The plastic valve service housing 24 includes a lower bell portion 24.1 and an upper portion 24.2. While not shown, a transition portion may be provided between the lower bell portion 24.1 and an upper portion 24.2. The upper portion 24.2 has a cylindrical smooth wall bore 24.21 which is of the same diameter as the lower cylindrical smooth wall bore 32.21 of the plastic cover housing 32. A radially inwardly extending flange or stop abutment 24.3 is disposed immediately below the cylindrical smooth wall bore 24.21. The bore 24.21 is so dimensioned that it may closely receive the lower end of the pipe 26. The stop abutment 24.3 will limit the amount the end of the pipe 26 may be inserted into the plastic service valve housing. The bell portion 24.1 has a rim 24.11 at its lower end. Opposed recesses 24.2 extend upwardly from the rim 24.11. As can be best seen from FIG. 5, the ends of the service pipe shut-off valve assembly 12 pass through the recesses. The plastic housing 24 further includes a pair of feet 24.5 which extend radially outwardly from the rim 24.11, the feet being disposed between the opposed recesses 24.4. The feet are reinforced by gussets 24.6. The plastic service valve housing 24 is made from injection molded polyvinyl chloride, schedule 40. In order to facilitate the molding of this part, the bell housing is provided with a 5° taper. In addition, the side walls of the recesses 24.4 are also provided with a 5° taper.
When the valve casing 16 is connected to inlet pipes 18, 20, via nipples 16.1 and 16.2 and with the base 16.3 of the valve casing resting upon suitable supports in the ground, such as bricks B, the installer will then measure the vertical distance between grade surface S and the top of the base B. After this distance is known, a suitable length of PVC pipe 26 will be cut. One end of the cut pipe 26 will then be slid into the plastic service valve housing 24 until it abuts stop 24.3, the end of the pipe 26 then being solvent welded therein by a conventional solvent welding process. The other end of the pipe 26 will also be secured in a similar manner within the lower cylindrical portion 32.2 of the plastic cover housing with the upper end of the pipe 26 abutting against the ring 34 (which ring has previously been abutted against the stop abutment 32.4). After the parts have been solvent welded together, the entire assembly may be positioned in the ground with the end portions of the valve casing being received within the apertures 24.4 of the plastic housing 24, and with the feet 24.5 of the housing resting upon the upper surface of the valve casing support B. It is now only necessary to backfill about the valve service box in a conventional manner.
The valve service box kit of this invention has many obvious advantages over that know in the prior art. Initially, it is considerably less costly than other valve service boxes since it is only necessary for the installed to carry a single size for all installations. Thus, the varying distances between final grade surface and the base of the valve casing are accommodated by cutting a standard PVC pipe in the field to the appropriate length and to then solvent weld the parts together. Also, it is well recognized that PVC pipe and fittings are not subject to corrosion as is cast iron, and parts formed of PVC are of relatively light weight when compared to cast iron. Another advantage is that it is easy to clean the inside of the valve service box made by the kit of this invention. A further advantage of this kit is that it is easier to store prior to use since it takes up considerably less space than prior art service box assemblies. As the valve service box of this invention is made of a material which does not rust it can be reused.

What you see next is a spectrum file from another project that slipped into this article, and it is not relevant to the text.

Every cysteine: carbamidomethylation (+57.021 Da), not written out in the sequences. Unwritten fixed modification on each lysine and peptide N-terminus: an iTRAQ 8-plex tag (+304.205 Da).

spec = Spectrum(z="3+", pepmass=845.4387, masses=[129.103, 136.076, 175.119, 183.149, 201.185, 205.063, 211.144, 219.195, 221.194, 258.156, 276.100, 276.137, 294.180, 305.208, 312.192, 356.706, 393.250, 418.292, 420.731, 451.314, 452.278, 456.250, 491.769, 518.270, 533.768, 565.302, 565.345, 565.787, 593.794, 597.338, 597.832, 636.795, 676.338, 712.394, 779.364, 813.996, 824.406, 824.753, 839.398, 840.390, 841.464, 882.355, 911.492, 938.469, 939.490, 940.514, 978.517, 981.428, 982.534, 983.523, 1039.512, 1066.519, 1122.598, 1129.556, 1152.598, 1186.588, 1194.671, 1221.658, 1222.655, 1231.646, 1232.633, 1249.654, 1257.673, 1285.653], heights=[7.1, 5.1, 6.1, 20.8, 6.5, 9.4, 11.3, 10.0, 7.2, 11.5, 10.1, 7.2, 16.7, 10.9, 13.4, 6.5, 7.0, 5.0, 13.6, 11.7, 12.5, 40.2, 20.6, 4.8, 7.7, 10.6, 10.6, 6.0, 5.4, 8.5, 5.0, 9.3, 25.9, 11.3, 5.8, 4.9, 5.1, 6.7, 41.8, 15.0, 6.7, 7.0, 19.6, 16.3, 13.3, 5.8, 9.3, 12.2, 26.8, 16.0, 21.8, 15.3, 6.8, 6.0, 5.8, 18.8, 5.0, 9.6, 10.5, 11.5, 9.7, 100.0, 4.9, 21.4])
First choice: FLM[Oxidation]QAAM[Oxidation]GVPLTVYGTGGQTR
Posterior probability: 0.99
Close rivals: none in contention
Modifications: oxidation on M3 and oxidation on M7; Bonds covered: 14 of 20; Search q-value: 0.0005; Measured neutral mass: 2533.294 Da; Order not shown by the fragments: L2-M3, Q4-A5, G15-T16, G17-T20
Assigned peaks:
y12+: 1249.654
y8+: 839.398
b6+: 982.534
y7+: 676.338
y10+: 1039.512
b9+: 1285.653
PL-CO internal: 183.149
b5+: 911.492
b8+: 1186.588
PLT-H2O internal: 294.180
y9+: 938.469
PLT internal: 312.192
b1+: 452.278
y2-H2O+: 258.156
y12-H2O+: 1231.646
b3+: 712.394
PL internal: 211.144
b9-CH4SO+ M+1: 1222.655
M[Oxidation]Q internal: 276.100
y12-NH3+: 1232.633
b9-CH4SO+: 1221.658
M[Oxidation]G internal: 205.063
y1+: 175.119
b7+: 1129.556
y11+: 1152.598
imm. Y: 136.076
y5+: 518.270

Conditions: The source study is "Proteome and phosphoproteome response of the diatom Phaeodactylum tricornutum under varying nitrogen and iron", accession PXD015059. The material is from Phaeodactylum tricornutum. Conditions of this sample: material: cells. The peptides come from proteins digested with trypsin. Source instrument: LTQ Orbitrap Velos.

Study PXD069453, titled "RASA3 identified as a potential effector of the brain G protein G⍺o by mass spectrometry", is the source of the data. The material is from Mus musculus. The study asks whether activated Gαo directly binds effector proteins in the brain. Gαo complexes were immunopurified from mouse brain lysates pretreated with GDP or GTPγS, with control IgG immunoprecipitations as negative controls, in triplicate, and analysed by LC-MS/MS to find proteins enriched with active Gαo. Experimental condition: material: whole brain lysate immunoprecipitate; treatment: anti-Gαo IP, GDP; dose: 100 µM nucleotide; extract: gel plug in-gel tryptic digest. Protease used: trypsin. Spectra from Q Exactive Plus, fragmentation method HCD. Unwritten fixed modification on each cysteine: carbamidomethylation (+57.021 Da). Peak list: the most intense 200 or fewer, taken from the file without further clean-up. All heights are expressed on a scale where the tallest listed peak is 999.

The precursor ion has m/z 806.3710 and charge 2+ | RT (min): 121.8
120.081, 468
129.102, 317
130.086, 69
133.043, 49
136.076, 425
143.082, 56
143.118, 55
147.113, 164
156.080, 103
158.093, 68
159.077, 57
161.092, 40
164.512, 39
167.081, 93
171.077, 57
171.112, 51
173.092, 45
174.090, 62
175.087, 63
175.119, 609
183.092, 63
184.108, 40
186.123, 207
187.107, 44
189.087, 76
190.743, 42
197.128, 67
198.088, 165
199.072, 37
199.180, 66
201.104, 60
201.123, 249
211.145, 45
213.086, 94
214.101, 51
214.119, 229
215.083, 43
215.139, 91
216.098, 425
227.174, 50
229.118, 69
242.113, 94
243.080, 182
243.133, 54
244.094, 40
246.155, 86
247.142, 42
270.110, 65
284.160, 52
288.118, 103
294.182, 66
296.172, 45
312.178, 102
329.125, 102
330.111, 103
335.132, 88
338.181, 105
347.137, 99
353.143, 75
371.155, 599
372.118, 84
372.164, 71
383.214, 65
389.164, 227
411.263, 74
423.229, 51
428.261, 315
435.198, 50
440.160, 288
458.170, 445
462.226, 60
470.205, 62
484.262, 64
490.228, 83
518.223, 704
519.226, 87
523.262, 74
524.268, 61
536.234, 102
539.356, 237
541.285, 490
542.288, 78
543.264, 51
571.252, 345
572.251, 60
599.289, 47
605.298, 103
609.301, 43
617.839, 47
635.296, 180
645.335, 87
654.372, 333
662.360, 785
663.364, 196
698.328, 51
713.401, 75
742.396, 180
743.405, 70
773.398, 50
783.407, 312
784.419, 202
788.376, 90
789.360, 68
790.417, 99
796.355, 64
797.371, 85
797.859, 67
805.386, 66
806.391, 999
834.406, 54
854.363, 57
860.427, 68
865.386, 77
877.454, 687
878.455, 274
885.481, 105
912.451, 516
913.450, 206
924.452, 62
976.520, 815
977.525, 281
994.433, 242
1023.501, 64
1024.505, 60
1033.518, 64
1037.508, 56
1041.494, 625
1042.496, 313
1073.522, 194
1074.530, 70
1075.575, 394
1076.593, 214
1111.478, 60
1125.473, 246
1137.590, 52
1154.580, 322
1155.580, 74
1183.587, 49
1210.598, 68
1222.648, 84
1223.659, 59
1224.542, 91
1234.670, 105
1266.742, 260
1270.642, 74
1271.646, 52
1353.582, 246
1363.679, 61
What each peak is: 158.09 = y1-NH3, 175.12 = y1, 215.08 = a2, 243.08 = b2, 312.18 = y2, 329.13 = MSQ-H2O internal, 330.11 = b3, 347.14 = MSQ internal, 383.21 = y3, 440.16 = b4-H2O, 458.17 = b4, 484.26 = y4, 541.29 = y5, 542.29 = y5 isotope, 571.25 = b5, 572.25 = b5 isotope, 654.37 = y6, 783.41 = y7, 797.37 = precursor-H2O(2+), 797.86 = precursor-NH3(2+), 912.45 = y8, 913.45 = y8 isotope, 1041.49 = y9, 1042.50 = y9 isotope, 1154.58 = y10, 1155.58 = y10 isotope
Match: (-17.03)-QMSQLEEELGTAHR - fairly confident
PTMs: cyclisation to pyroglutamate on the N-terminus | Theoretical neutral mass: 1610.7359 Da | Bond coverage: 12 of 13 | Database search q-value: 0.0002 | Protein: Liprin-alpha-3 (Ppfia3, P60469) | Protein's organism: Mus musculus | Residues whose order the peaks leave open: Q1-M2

Because PVC pipe is used between the plastic valve service housing and the cover box assembly, the overall length can be varied easily after installation. Thus, if the land is regraded to a higher level after initial installation, it is only necessary to cut the PVC pipe, add an appropriate length and to connect the two cut lengths to the additional length of PVC pipe by suitable PVC pipe couplings. Similarly, if the land is regraded to a lower lever, it is only necessary to cut out a suitable length of the PVC pipe within the valve service box, and then to couple the remaining portions of the pipe together with a conventional PVC pipe coupling.
With prior art cast iron installations, if the valve service box is located more than five feet below grade surface, it was necessary to employ an extension. When an extension is employed there is a further movable cast iron joint, which is additional to the movable cast iron joint formed between the threaded top and bottom sections. Due to the looseness of cast iron joints, it is possible that a rod key would not line-up with the tongue 14.1 after the various parts had been assembled in the field.
Finally, the plastic service valve housing of this invention has a bell 24.1 of a relatively shallow depth compared to the prior art. In addition, the internal diameter of the desired three inch PVC pipe is greater than the internal diameter of prior art conventional three inch service boxes. Because of these features it is possible to extend the tongue 14.1 into the pipe 26. This insures that it will be easier to center the rod key onto the valve, whereas it has not always been possible when using prior art valve service boxes.
While preferred forms of this invention have been described above and shown in the accompanying drawings, it should be understood that the applicant does not intend to be limited to the particular details described above and illustrated in the accompanying drawings, but intends to be limited only to the scope of the invention as defined by the following claims.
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|U.S. Classification||137/15.08, 137/371, 137/368, 137/366|
|Cooperative Classification||Y10T137/7002, Y10T137/701, Y10T137/7021, E03B9/10, Y10T137/0441|
|Dec 31, 1997||FPAY||Fee payment|
Year of fee payment: 4
|Feb 6, 2002||REMI||Maintenance fee reminder mailed|
|Jul 12, 2002||LAPS||Lapse for failure to pay maintenance fees|
|Sep 10, 2002||FP||Expired due to failure to pay maintenance fee|
Effective date: 20020712